The uproar has exposed political fault lines within the Republican Party, whose vows of support for business have run headlong into its crusade to drive away illegal immigrants, on whom agribusiness relies. It’s also laying bare the nation’s hypocrisy over unskilled immigrants, whose legal entry into the country is blocked in most cases even though their labor remains much in demand." Read more…
Department of Justice steps in to block South Carolina's anti-immigrant law
Elena Lacayo of the NCLR writes: "On Monday, the U.S. Department of Justice (DOJ) filed a lawsuit against South Carolina to block the implementation of SB 20, a divisive and dangerous anti-immigrant law signed by Gov. Nikki Haley (R-SC) earlier this year. If SB 20 does take effect on Jan. 1, 2012, the law will create a new $1.3 million immigration enforcement unit for South Carolina and provide local law enforcement with overly broad authority to investigate residents' immigration statuses. As NCLR (National Council of La Raza) has repeatedly pointed out in the past, when other states attempted to pass similar bills, these anti-immigrant laws not only promote racial profiling and discrimination, but also violate the Constitution." Read more …
"On Tuesday 'World News' shared the story of Amit Aharoni, an Israeli national and a graduate of Stanford Business School, who secured $1.65 million in venture capital funding with two cofounders to launchCruiseWise.com, an online cruise booking company.
The company hired nine Americans in just one year. But Aharoni hit rough waters after he received a letter on Oct. 4 from U.S. Citizenship and Immigration Services denying his request for a visa and notifying him that he needed to leave the country immediately. Aharoni moved to Canada, where he was forced to run his company via Skype from a friend's living room." Read more …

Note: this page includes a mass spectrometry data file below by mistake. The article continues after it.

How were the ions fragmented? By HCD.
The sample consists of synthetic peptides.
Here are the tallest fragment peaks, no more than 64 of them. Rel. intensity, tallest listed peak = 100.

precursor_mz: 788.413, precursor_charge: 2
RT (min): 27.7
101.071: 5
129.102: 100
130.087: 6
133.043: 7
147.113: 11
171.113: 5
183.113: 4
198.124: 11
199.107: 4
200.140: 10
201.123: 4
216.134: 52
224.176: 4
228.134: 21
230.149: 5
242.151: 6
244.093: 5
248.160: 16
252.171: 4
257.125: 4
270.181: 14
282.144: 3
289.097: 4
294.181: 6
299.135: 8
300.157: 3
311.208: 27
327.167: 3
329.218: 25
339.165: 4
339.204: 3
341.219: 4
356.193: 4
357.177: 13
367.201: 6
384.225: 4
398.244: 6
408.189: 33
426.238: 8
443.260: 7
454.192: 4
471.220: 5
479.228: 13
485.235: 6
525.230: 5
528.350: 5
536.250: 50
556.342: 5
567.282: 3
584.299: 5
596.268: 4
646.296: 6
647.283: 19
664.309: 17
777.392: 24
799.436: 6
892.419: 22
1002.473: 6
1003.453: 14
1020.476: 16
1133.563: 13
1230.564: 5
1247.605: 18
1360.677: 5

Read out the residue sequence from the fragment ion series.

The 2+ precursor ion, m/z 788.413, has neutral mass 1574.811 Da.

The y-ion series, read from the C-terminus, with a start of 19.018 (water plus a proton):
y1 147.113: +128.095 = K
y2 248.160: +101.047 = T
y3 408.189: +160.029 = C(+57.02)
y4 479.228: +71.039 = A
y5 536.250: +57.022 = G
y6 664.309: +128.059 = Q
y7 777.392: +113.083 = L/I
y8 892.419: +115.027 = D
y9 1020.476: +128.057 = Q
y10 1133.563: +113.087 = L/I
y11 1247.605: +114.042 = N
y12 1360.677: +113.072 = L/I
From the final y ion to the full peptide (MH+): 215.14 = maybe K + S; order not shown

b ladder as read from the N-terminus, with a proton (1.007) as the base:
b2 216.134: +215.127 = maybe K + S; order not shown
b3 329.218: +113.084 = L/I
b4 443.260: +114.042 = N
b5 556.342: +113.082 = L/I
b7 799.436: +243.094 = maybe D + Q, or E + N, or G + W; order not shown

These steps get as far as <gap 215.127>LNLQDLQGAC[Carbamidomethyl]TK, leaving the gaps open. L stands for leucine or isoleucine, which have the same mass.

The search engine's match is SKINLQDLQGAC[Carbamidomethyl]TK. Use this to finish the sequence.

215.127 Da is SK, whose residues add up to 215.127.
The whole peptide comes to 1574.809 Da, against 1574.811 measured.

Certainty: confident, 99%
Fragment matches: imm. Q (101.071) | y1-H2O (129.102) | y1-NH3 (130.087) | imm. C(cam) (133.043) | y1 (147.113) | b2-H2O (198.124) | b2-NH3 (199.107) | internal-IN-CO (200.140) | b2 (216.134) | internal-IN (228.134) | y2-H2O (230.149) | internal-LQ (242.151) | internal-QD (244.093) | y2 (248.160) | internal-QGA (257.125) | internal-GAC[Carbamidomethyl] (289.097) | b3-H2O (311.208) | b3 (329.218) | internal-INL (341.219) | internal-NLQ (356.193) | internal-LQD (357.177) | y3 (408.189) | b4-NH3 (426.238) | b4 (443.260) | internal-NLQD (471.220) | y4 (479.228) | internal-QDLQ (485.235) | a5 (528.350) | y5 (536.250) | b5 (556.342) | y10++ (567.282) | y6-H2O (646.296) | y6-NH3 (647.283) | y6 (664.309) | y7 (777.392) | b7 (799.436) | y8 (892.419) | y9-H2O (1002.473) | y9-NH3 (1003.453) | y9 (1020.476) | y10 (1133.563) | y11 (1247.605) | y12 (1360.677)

"Last year, Amit Aharoni, an Israeli national and a graduate of Stanford Business School, secured $1.65 million in venture capital funding with two cofounders to launch CruiseWise.com, an online cruise booking company.
Business Insider ranked the company, which is set to launch its website in just a few weeks, one of the '20 Hot Silicon Valley Startups You Need to Watch,' and Aharoni has already hired nine Americans.
But this story of entrepreneurship and job creation is hitting rough waters because Aharoni is not American. On Oct. 4, Aharoni received a letter from U.S. Citizenship and Immigration Services denying his request for a visa and notifying him that he needed to leave the country immediately.
The government said Aharoni's job as CEO does not require someone with his high-level degree, even though he created the company." Read more …
Immigrants bring “new ideas, new perspectives and new talent to our workforce. To reverse the decades-long trend of economic decline in this city, we need to think globally.”
Those are the comments of Dayton, Ohio Mayor Gary Leitzell explaining why his city has adopted a plan encouraging immigrants to come to the city to help pull it out of its economic tailspin.
Dayton has lost thousands of jobs and 15 percent of its population. It hopes immigrant entrepreneurs will help rebuild and grow the city’s small business and restore the city’s neighborhoods.
Dayton’s viewpoint on immigration is countered by states like Alabama, where a new law allows police to detain indefinitely anyone suspected of being in the state illegally and requires schools to check the status of new students. Read more …